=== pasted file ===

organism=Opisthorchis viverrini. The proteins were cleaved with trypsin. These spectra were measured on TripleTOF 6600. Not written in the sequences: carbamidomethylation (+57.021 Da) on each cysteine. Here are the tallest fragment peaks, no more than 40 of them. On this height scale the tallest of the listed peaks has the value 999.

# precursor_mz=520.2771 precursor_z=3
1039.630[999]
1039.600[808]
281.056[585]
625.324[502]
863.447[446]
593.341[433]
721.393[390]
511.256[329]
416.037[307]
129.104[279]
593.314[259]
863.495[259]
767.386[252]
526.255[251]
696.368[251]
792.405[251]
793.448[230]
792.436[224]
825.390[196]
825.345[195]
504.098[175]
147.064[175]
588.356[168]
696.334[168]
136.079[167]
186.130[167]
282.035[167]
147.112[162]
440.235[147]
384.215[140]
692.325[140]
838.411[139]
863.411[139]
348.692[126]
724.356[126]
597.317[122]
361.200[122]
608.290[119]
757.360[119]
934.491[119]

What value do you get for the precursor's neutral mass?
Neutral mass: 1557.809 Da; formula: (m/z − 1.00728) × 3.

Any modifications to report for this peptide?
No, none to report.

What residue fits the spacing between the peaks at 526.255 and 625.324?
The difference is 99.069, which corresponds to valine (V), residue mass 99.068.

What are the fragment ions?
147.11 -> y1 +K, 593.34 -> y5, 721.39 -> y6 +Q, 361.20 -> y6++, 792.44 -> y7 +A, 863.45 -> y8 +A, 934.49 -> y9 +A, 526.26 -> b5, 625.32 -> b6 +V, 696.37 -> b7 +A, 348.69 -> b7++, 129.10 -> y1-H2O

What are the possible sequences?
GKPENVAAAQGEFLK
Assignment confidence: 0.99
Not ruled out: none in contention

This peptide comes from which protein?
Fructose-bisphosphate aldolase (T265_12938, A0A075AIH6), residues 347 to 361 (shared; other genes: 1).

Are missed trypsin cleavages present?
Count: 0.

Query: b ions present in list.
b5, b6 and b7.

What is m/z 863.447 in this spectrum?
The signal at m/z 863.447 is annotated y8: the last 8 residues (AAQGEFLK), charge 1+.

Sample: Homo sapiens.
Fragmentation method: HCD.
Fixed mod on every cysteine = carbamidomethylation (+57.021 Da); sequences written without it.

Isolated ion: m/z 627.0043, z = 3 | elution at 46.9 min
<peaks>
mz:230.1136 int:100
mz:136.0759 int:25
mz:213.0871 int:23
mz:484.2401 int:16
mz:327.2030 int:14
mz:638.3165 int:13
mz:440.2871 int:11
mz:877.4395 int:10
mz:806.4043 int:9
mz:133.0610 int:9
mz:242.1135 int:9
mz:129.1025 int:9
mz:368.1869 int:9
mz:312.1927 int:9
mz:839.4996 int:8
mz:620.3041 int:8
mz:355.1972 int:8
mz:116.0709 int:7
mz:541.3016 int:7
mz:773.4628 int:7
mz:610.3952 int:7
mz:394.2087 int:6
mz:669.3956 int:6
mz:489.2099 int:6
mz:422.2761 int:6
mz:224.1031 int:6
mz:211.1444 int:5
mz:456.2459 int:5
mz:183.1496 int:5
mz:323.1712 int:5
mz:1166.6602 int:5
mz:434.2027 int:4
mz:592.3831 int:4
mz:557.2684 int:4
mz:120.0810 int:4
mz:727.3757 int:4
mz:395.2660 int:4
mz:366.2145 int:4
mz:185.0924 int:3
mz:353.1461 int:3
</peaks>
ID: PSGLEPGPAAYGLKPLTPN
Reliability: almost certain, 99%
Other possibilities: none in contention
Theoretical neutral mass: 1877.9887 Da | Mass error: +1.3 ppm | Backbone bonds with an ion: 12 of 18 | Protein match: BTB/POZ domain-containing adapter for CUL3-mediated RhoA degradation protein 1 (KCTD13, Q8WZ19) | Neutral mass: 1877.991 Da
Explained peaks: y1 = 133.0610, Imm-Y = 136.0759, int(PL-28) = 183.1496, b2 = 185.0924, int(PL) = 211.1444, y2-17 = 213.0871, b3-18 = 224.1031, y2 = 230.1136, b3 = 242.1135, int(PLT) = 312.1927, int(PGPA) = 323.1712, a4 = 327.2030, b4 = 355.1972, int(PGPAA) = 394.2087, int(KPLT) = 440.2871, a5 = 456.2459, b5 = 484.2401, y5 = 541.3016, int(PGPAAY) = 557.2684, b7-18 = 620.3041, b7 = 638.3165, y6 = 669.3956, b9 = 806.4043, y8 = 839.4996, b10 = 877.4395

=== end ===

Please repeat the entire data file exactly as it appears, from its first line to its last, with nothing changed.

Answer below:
organism=Opisthorchis viverrini. The proteins were cleaved with trypsin. These spectra were measured on TripleTOF 6600. Not written in the sequences: carbamidomethylation (+57.021 Da) on each cysteine. Here are the tallest fragment peaks, no more than 40 of them. On this height scale the tallest of the listed peaks has the value 999.

# precursor_mz=520.2771 precursor_z=3
1039.630[999]
1039.600[808]
281.056[585]
625.324[502]
863.447[446]
593.341[433]
721.393[390]
511.256[329]
416.037[307]
129.104[279]
593.314[259]
863.495[259]
767.386[252]
526.255[251]
696.368[251]
792.405[251]
793.448[230]
792.436[224]
825.390[196]
825.345[195]
504.098[175]
147.064[175]
588.356[168]
696.334[168]
136.079[167]
186.130[167]
282.035[167]
147.112[162]
440.235[147]
384.215[140]
692.325[140]
838.411[139]
863.411[139]
348.692[126]
724.356[126]
597.317[122]
361.200[122]
608.290[119]
757.360[119]
934.491[119]

What value do you get for the precursor's neutral mass?
Neutral mass: 1557.809 Da; formula: (m/z − 1.00728) × 3.

Any modifications to report for this peptide?
No, none to report.

What residue fits the spacing between the peaks at 526.255 and 625.324?
The difference is 99.069, which corresponds to valine (V), residue mass 99.068.

What are the fragment ions?
147.11 -> y1 +K, 593.34 -> y5, 721.39 -> y6 +Q, 361.20 -> y6++, 792.44 -> y7 +A, 863.45 -> y8 +A, 934.49 -> y9 +A, 526.26 -> b5, 625.32 -> b6 +V, 696.37 -> b7 +A, 348.69 -> b7++, 129.10 -> y1-H2O

What are the possible sequences?
GKPENVAAAQGEFLK
Assignment confidence: 0.99
Not ruled out: none in contention

This peptide comes from which protein?
Fructose-bisphosphate aldolase (T265_12938, A0A075AIH6), residues 347 to 361 (shared; other genes: 1).

Are missed trypsin cleavages present?
Count: 0.

Query: b ions present in list.
b5, b6 and b7.

What is m/z 863.447 in this spectrum?
The signal at m/z 863.447 is annotated y8: the last 8 residues (AAQGEFLK), charge 1+.

Sample: Homo sapiens.
Fragmentation method: HCD.
Fixed mod on every cysteine = carbamidomethylation (+57.021 Da); sequences written without it.

Isolated ion: m/z 627.0043, z = 3 | elution at 46.9 min
<peaks>
mz:230.1136 int:100
mz:136.0759 int:25
mz:213.0871 int:23
mz:484.2401 int:16
mz:327.2030 int:14
mz:638.3165 int:13
mz:440.2871 int:11
mz:877.4395 int:10
mz:806.4043 int:9
mz:133.0610 int:9
mz:242.1135 int:9
mz:129.1025 int:9
mz:368.1869 int:9
mz:312.1927 int:9
mz:839.4996 int:8
mz:620.3041 int:8
mz:355.1972 int:8
mz:116.0709 int:7
mz:541.3016 int:7
mz:773.4628 int:7
mz:610.3952 int:7
mz:394.2087 int:6
mz:669.3956 int:6
mz:489.2099 int:6
mz:422.2761 int:6
mz:224.1031 int:6
mz:211.1444 int:5
mz:456.2459 int:5
mz:183.1496 int:5
mz:323.1712 int:5
mz:1166.6602 int:5
mz:434.2027 int:4
mz:592.3831 int:4
mz:557.2684 int:4
mz:120.0810 int:4
mz:727.3757 int:4
mz:395.2660 int:4
mz:366.2145 int:4
mz:185.0924 int:3
mz:353.1461 int:3
</peaks>
ID: PSGLEPGPAAYGLKPLTPN
Reliability: almost certain, 99%
Other possibilities: none in contention
Theoretical neutral mass: 1877.9887 Da | Mass error: +1.3 ppm | Backbone bonds with an ion: 12 of 18 | Protein match: BTB/POZ domain-containing adapter for CUL3-mediated RhoA degradation protein 1 (KCTD13, Q8WZ19) | Neutral mass: 1877.991 Da
Explained peaks: y1 = 133.0610, Imm-Y = 136.0759, int(PL-28) = 183.1496, b2 = 185.0924, int(PL) = 211.1444, y2-17 = 213.0871, b3-18 = 224.1031, y2 = 230.1136, b3 = 242.1135, int(PLT) = 312.1927, int(PGPA) = 323.1712, a4 = 327.2030, b4 = 355.1972, int(PGPAA) = 394.2087, int(KPLT) = 440.2871, a5 = 456.2459, b5 = 484.2401, y5 = 541.3016, int(PGPAAY) = 557.2684, b7-18 = 620.3041, b7 = 638.3165, y6 = 669.3956, b9 = 806.4043, y8 = 839.4996, b10 = 877.4395